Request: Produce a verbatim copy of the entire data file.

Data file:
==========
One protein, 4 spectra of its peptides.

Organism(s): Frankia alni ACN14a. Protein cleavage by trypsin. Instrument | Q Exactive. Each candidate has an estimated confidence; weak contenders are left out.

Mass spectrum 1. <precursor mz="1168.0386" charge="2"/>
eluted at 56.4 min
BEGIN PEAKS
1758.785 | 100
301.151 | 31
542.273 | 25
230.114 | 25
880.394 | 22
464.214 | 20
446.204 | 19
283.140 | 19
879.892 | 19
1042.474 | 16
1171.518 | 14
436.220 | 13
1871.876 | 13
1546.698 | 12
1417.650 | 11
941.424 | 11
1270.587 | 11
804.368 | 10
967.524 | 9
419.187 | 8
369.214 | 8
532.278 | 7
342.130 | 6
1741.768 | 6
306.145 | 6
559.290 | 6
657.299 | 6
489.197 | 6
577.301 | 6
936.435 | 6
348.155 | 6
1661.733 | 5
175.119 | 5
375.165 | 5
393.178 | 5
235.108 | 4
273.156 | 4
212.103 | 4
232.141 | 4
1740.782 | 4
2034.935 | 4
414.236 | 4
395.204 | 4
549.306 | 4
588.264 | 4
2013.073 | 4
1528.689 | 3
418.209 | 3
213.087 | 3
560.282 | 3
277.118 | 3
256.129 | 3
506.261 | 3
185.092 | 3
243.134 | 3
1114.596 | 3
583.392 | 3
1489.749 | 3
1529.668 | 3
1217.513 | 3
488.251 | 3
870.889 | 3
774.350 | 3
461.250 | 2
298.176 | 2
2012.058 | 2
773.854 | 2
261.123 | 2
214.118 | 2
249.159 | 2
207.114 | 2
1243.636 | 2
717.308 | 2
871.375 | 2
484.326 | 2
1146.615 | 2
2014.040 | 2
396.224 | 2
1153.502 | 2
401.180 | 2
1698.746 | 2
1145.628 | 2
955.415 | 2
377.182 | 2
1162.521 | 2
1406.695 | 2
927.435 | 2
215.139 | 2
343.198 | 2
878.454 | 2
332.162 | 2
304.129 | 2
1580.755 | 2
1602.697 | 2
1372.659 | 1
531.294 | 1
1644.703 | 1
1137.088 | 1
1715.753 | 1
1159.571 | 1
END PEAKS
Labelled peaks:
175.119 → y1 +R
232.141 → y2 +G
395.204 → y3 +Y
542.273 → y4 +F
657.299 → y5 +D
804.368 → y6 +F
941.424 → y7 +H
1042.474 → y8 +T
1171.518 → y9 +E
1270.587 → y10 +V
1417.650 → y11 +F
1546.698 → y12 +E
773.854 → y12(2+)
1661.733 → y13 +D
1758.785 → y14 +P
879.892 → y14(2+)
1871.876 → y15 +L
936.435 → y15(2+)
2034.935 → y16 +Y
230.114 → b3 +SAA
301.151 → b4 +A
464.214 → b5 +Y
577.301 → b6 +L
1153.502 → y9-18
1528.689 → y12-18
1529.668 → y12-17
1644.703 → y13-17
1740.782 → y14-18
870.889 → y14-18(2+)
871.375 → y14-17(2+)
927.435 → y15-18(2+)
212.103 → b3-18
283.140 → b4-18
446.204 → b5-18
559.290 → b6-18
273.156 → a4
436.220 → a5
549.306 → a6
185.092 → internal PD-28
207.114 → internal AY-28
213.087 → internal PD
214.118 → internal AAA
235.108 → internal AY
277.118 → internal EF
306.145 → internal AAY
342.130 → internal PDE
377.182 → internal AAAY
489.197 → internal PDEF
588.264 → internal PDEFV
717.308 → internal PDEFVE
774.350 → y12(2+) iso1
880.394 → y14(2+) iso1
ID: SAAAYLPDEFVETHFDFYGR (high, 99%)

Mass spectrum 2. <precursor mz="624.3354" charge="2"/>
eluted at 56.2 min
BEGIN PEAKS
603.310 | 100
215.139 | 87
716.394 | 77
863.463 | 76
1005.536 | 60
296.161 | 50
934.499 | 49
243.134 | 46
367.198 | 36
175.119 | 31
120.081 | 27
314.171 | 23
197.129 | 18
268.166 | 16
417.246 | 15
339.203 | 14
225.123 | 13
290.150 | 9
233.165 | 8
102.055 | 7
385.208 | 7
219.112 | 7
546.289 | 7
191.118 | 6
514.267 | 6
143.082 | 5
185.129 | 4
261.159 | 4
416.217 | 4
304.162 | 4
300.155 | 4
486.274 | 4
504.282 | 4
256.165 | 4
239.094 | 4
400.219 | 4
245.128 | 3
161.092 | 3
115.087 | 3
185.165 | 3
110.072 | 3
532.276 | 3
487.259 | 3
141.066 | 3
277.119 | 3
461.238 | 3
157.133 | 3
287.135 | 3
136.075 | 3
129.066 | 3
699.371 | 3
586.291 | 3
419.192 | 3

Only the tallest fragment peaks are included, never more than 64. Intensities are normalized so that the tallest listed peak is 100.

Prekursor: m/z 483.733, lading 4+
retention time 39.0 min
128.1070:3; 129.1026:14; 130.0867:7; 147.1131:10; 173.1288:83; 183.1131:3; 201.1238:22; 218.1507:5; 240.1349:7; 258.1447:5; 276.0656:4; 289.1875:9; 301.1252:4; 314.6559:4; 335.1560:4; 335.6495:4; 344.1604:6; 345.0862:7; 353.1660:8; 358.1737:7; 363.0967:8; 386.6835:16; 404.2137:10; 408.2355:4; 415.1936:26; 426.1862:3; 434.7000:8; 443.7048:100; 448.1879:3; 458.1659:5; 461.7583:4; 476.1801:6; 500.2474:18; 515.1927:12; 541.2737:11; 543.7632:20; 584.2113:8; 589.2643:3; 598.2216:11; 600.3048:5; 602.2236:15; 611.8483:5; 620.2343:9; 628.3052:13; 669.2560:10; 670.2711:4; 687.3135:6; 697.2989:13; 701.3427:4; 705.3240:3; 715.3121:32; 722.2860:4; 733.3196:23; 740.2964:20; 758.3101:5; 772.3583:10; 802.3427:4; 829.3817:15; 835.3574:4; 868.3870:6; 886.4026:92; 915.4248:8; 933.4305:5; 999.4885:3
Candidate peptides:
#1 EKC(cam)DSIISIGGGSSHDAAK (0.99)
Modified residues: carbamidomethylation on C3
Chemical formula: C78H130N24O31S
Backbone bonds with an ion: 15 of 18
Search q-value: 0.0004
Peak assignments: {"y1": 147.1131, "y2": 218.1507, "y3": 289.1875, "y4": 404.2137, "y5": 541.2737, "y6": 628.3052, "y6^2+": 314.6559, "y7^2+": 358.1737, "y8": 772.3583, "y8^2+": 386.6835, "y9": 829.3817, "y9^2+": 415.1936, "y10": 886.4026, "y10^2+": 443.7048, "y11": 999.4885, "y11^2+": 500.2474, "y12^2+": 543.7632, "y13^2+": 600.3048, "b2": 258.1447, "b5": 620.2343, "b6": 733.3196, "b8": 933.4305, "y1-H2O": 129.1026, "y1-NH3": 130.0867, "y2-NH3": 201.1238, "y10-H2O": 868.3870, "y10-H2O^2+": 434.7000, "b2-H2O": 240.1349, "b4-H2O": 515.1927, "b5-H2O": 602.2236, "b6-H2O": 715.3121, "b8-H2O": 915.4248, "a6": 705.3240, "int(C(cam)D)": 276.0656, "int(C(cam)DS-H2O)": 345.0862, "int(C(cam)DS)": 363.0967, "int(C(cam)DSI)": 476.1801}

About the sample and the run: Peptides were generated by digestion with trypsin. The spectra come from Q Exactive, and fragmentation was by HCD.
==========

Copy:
One protein, 4 spectra of its peptides.

Organism(s): Frankia alni ACN14a. Protein cleavage by trypsin. Instrument | Q Exactive. Each candidate has an estimated confidence; weak contenders are left out.

Mass spectrum 1. <precursor mz="1168.0386" charge="2"/>
eluted at 56.4 min
BEGIN PEAKS
1758.785 | 100
301.151 | 31
542.273 | 25
230.114 | 25
880.394 | 22
464.214 | 20
446.204 | 19
283.140 | 19
879.892 | 19
1042.474 | 16
1171.518 | 14
436.220 | 13
1871.876 | 13
1546.698 | 12
1417.650 | 11
941.424 | 11
1270.587 | 11
804.368 | 10
967.524 | 9
419.187 | 8
369.214 | 8
532.278 | 7
342.130 | 6
1741.768 | 6
306.145 | 6
559.290 | 6
657.299 | 6
489.197 | 6
577.301 | 6
936.435 | 6
348.155 | 6
1661.733 | 5
175.119 | 5
375.165 | 5
393.178 | 5
235.108 | 4
273.156 | 4
212.103 | 4
232.141 | 4
1740.782 | 4
2034.935 | 4
414.236 | 4
395.204 | 4
549.306 | 4
588.264 | 4
2013.073 | 4
1528.689 | 3
418.209 | 3
213.087 | 3
560.282 | 3
277.118 | 3
256.129 | 3
506.261 | 3
185.092 | 3
243.134 | 3
1114.596 | 3
583.392 | 3
1489.749 | 3
1529.668 | 3
1217.513 | 3
488.251 | 3
870.889 | 3
774.350 | 3
461.250 | 2
298.176 | 2
2012.058 | 2
773.854 | 2
261.123 | 2
214.118 | 2
249.159 | 2
207.114 | 2
1243.636 | 2
717.308 | 2
871.375 | 2
484.326 | 2
1146.615 | 2
2014.040 | 2
396.224 | 2
1153.502 | 2
401.180 | 2
1698.746 | 2
1145.628 | 2
955.415 | 2
377.182 | 2
1162.521 | 2
1406.695 | 2
927.435 | 2
215.139 | 2
343.198 | 2
878.454 | 2
332.162 | 2
304.129 | 2
1580.755 | 2
1602.697 | 2
1372.659 | 1
531.294 | 1
1644.703 | 1
1137.088 | 1
1715.753 | 1
1159.571 | 1
END PEAKS
Labelled peaks:
175.119 → y1 +R
232.141 → y2 +G
395.204 → y3 +Y
542.273 → y4 +F
657.299 → y5 +D
804.368 → y6 +F
941.424 → y7 +H
1042.474 → y8 +T
1171.518 → y9 +E
1270.587 → y10 +V
1417.650 → y11 +F
1546.698 → y12 +E
773.854 → y12(2+)
1661.733 → y13 +D
1758.785 → y14 +P
879.892 → y14(2+)
1871.876 → y15 +L
936.435 → y15(2+)
2034.935 → y16 +Y
230.114 → b3 +SAA
301.151 → b4 +A
464.214 → b5 +Y
577.301 → b6 +L
1153.502 → y9-18
1528.689 → y12-18
1529.668 → y12-17
1644.703 → y13-17
1740.782 → y14-18
870.889 → y14-18(2+)
871.375 → y14-17(2+)
927.435 → y15-18(2+)
212.103 → b3-18
283.140 → b4-18
446.204 → b5-18
559.290 → b6-18
273.156 → a4
436.220 → a5
549.306 → a6
185.092 → internal PD-28
207.114 → internal AY-28
213.087 → internal PD
214.118 → internal AAA
235.108 → internal AY
277.118 → internal EF
306.145 → internal AAY
342.130 → internal PDE
377.182 → internal AAAY
489.197 → internal PDEF
588.264 → internal PDEFV
717.308 → internal PDEFVE
774.350 → y12(2+) iso1
880.394 → y14(2+) iso1
ID: SAAAYLPDEFVETHFDFYGR (high, 99%)

Mass spectrum 2. <precursor mz="624.3354" charge="2"/>
eluted at 56.2 min
BEGIN PEAKS
603.310 | 100
215.139 | 87
716.394 | 77
863.463 | 76
1005.536 | 60
296.161 | 50
934.499 | 49
243.134 | 46
367.198 | 36
175.119 | 31
120.081 | 27
314.171 | 23
197.129 | 18
268.166 | 16
417.246 | 15
339.203 | 14
225.123 | 13
290.150 | 9
233.165 | 8
102.055 | 7
385.208 | 7
219.112 | 7
546.289 | 7
191.118 | 6
514.267 | 6
143.082 | 5
185.129 | 4
261.159 | 4
416.217 | 4
304.162 | 4
300.155 | 4
486.274 | 4
504.282 | 4
256.165 | 4
239.094 | 4
400.219 | 4
245.128 | 3
161.092 | 3
115.087 | 3
185.165 | 3
110.072 | 3
532.276 | 3
487.259 | 3
141.066 | 3
277.119 | 3
461.238 | 3
157.133 | 3
287.135 | 3
136.075 | 3
129.066 | 3
699.371 | 3
586.291 | 3
419.192 | 3

Only the tallest fragment peaks are included, never more than 64. Intensities are normalized so that the tallest listed peak is 100.

Prekursor: m/z 483.733, lading 4+
retention time 39.0 min
128.1070:3; 129.1026:14; 130.0867:7; 147.1131:10; 173.1288:83; 183.1131:3; 201.1238:22; 218.1507:5; 240.1349:7; 258.1447:5; 276.0656:4; 289.1875:9; 301.1252:4; 314.6559:4; 335.1560:4; 335.6495:4; 344.1604:6; 345.0862:7; 353.1660:8; 358.1737:7; 363.0967:8; 386.6835:16; 404.2137:10; 408.2355:4; 415.1936:26; 426.1862:3; 434.7000:8; 443.7048:100; 448.1879:3; 458.1659:5; 461.7583:4; 476.1801:6; 500.2474:18; 515.1927:12; 541.2737:11; 543.7632:20; 584.2113:8; 589.2643:3; 598.2216:11; 600.3048:5; 602.2236:15; 611.8483:5; 620.2343:9; 628.3052:13; 669.2560:10; 670.2711:4; 687.3135:6; 697.2989:13; 701.3427:4; 705.3240:3; 715.3121:32; 722.2860:4; 733.3196:23; 740.2964:20; 758.3101:5; 772.3583:10; 802.3427:4; 829.3817:15; 835.3574:4; 868.3870:6; 886.4026:92; 915.4248:8; 933.4305:5; 999.4885:3
Candidate peptides:
#1 EKC(cam)DSIISIGGGSSHDAAK (0.99)
Modified residues: carbamidomethylation on C3
Chemical formula: C78H130N24O31S
Backbone bonds with an ion: 15 of 18
Search q-value: 0.0004
Peak assignments: {"y1": 147.1131, "y2": 218.1507, "y3": 289.1875, "y4": 404.2137, "y5": 541.2737, "y6": 628.3052, "y6^2+": 314.6559, "y7^2+": 358.1737, "y8": 772.3583, "y8^2+": 386.6835, "y9": 829.3817, "y9^2+": 415.1936, "y10": 886.4026, "y10^2+": 443.7048, "y11": 999.4885, "y11^2+": 500.2474, "y12^2+": 543.7632, "y13^2+": 600.3048, "b2": 258.1447, "b5": 620.2343, "b6": 733.3196, "b8": 933.4305, "y1-H2O": 129.1026, "y1-NH3": 130.0867, "y2-NH3": 201.1238, "y10-H2O": 868.3870, "y10-H2O^2+": 434.7000, "b2-H2O": 240.1349, "b4-H2O": 515.1927, "b5-H2O": 602.2236, "b6-H2O": 715.3121, "b8-H2O": 915.4248, "a6": 705.3240, "int(C(cam)D)": 276.0656, "int(C(cam)DS-H2O)": 345.0862, "int(C(cam)DS)": 363.0967, "int(C(cam)DSI)": 476.1801}

About the sample and the run: Peptides were generated by digestion with trypsin. The spectra come from Q Exactive, and fragmentation was by HCD.